Quiet laughter, not really amused but almost. ”So I’m not the only one? There are others? Jesus, you’re cold.” He rose and walked over to her end of the office. Leaned against the window and continued smoking his cigarette.

A distinct scent of old tobacco smoke started spreading in the room. It had not been easy to get that same scent out of the walls when first she had taken over this office, and now she would have to do it all over again. She sighed. ”What do you want?”

”Sharp words from a vice president towards her superior, don’t you think?”

She almost lost her temper, and abandoned her work to stare at him. ”I would think that, yes, if I hadn’t been promoted and you hadn’t been dead. Now go back to resting in peace or whatever it is that you people do, and let me do my job.”

”Wow. I had expected at least some little show of remorse from you. But I’ll tell you what I want. I want retaliation or an apology, or at least an explanation. I won’t leave until I get one of them.”

She resumed typing on her keyboard, ignoring him. ”Then I’m afraid you’ll have to make yourself comfortable, because you’re not getting any of them from me.”

”I suspected as much”, he said and returned to the chair in the corner. ”That’s why I deliberately chose tonight for my visit.”

”Is that so?” She only listened with half an ear now. She didn’t have any time to spare for ranting, vengeful ghosts. She had to work on her next promotional speech.

”Yes it is.” He blew out some smoke and put one leg over the other. Leaned back. ”That’s quite some campaign you’re running there. Water proof, even. Your opponent won’t stand a sorry chance.”

She met his eyes, surprised and somewhat disarmed. ”Thank you. I guess. That actually means something, coming from you. I know I won’t be losing to him.”

The ghost nodded, a vicious smile playing at the corners of his moth. ”And he knows that too. That’s why I’m not your only visitor tonight.”

She frowned, opening her mouth to ask him what he meant. But then the door to her office burst open and all that escaped her lips was a scream in fear before everything became pain and chaos.

And he did just as she had asked him to and made himself comfortable, as he revelled in the violence that played out before him. She stopped screaming eventually, and the killer left the office as soundlessly as just another phantom.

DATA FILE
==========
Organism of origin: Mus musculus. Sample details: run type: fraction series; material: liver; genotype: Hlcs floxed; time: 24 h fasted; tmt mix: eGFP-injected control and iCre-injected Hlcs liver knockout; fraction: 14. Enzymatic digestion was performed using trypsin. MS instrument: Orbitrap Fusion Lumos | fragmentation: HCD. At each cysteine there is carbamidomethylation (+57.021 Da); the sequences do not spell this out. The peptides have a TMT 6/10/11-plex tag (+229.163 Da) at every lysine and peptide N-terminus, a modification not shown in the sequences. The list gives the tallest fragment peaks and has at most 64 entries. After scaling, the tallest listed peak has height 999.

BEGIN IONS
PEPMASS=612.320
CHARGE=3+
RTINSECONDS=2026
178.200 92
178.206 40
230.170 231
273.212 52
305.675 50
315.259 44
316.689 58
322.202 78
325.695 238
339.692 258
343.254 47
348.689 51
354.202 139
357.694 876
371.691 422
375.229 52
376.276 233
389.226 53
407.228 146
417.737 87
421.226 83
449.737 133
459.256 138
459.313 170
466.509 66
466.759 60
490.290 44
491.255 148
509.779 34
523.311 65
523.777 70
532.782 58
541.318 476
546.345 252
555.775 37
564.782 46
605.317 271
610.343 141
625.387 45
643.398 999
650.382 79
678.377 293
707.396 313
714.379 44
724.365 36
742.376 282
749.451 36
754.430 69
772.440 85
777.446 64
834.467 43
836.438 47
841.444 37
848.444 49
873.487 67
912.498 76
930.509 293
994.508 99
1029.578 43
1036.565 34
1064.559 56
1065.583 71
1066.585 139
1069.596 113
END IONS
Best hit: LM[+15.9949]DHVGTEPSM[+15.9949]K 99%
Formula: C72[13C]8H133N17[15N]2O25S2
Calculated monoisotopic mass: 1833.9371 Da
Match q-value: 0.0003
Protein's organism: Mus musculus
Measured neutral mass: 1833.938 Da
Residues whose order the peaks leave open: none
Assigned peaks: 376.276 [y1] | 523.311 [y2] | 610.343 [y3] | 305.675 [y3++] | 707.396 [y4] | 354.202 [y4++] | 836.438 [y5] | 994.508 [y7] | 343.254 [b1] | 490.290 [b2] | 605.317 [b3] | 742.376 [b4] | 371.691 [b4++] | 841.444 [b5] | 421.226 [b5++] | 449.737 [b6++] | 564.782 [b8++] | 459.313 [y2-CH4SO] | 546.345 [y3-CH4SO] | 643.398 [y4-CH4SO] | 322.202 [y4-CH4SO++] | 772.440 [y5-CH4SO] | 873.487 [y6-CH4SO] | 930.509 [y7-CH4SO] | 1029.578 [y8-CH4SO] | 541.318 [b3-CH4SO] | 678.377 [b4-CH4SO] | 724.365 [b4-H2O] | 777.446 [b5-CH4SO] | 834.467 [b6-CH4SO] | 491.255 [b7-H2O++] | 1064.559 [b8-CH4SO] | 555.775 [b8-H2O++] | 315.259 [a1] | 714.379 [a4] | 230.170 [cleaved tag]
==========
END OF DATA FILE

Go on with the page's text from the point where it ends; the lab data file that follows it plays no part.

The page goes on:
”Retaliation it is, then”, the ghost of her predecessor laughed quietly from his chair. Then he drifted back into the shadows and the late night became silent once more.

And all that remained was blood and a fading scent of old tobacco smoke.

All Lost In the Mail

Another story in response to a writing prompt. This one turned out a little longer than the previous ones – I just couldn’t help it, sorry 😉 Feel free to leave comments!


Sometimes when I passed by the old Foursquare on my daily delivery round I allowed myself to fantasize about how it would look with a fresh layer of white paint and some refurbishment. It must have been beautiful once, with its huge garden and inviting dormer windows. I used to wonder who once lived there, if children had at one point run laughing down the slight slope in the lawn and what boring office positions those children held now. Of course I also wondered what had once caused the old building to be so thoughtlessly abandoned. There was no one to ask, however, since the house had stood empty for as long as anyone could remember.

Imagine my surprise, then, when one day I found in my delivery bag a bundle of envelopes, cards and parcels clearly to be delivered to this very address. I thought about returning it to the post office for redirection at once, but then I thought better of it. I reckoned I should at least try to make the delivery before dismissing it, as was the policy. To be honest I was also secretly excited about finally having an excuse for taking a closer look at the mysterious building.

It was autumn, and the leaves rustled under my feet as I made my way up the garden path towards the structure. The grass, trees and bushes had not seen proper care for a very long time, and  the season’s added effects didn’t do them any favors. I considered making a beat around the house to sate my curiosity, but decided against it. For some reason I felt as if the dark windows were silently watching me, and I felt the excitement from only minutes earlier drain from my body with every step I took. I wanted to be done here, I realized, and looked forward to returning the letters to the office and continuing on my round. To houses more inhabited, friendly and alive.

The porch creaked as I stepped on it. The sound sent shivers down my spine and I stopped and listened. Nothing. One of the dusty lite panels in the front door was broken and the wind made the worn linen door curtain ripple on the inside. I knocked, first cautiously but then decidedly. I would be accused of neither cowardice nor negligence.